# How do you find the interval of convergence #Sigma (x-5)^n/(n!)# from #n=[0,oo)#?

The series:

is convergent for any

Apply the ratio test:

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The interval of convergence for the series ( \sum_{n=0}^{\infty} \frac{(x-5)^n}{n!} ) can be found using the Ratio Test.

By applying the Ratio Test, you take the limit as ( n ) approaches infinity of the absolute value of the ratio of the ( (n+1) )th term to the ( n )th term. If this limit is less than 1, the series converges. If it's greater than 1, the series diverges. If it's equal to 1, the test is inconclusive.

Applying the Ratio Test to ( \frac{(x-5)^{n+1}}{(n+1)!} \div \frac{(x-5)^n}{n!} ), simplifying, and taking the limit yields:

[ \lim_{n \to \infty} \frac{|x-5|}{n+1} ]

For convergence, this limit must be less than 1. Thus, we have ( |x-5| < \infty ), which implies ( -\infty < x - 5 < \infty ). Simplifying, we get ( -\infty < x < \infty ).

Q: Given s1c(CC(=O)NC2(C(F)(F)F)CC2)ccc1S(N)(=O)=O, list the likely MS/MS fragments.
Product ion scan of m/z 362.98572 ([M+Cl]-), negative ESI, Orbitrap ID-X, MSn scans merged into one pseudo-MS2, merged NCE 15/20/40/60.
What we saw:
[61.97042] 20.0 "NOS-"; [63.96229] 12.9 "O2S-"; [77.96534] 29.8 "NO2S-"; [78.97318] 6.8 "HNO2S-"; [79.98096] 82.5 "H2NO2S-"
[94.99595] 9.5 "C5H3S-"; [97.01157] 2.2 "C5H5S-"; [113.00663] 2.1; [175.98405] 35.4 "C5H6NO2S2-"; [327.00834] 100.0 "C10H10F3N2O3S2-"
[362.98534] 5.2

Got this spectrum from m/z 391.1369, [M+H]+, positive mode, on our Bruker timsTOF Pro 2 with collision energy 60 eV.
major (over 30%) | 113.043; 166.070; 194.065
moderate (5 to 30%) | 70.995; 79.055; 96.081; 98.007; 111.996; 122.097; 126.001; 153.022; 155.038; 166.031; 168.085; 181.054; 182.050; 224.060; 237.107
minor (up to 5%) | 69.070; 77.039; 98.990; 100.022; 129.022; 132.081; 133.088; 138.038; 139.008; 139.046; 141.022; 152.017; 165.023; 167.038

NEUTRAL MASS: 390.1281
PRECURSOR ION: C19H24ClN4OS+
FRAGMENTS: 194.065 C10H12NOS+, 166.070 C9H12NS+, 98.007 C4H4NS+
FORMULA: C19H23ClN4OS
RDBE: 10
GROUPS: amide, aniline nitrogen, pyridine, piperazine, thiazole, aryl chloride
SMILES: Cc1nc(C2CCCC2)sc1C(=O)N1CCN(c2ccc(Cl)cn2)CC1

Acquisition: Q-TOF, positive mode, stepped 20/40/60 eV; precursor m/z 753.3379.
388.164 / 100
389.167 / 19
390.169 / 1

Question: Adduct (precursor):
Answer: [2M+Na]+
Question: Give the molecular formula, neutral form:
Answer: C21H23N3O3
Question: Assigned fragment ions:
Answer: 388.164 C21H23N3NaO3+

Therefore, the interval of convergence for the series is ( (-\infty, \infty) ).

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When evaluating a one-sided limit, you need to be careful when a quantity is approaching zero since its sign is different depending on which way it is approaching zero from. Let us look at some examples.

When evaluating a one-sided limit, you need to be careful when a quantity is approaching zero since its sign is different depending on which way it is approaching zero from. Let us look at some examples.

When evaluating a one-sided limit, you need to be careful when a quantity is approaching zero since its sign is different depending on which way it is approaching zero from. Let us look at some examples.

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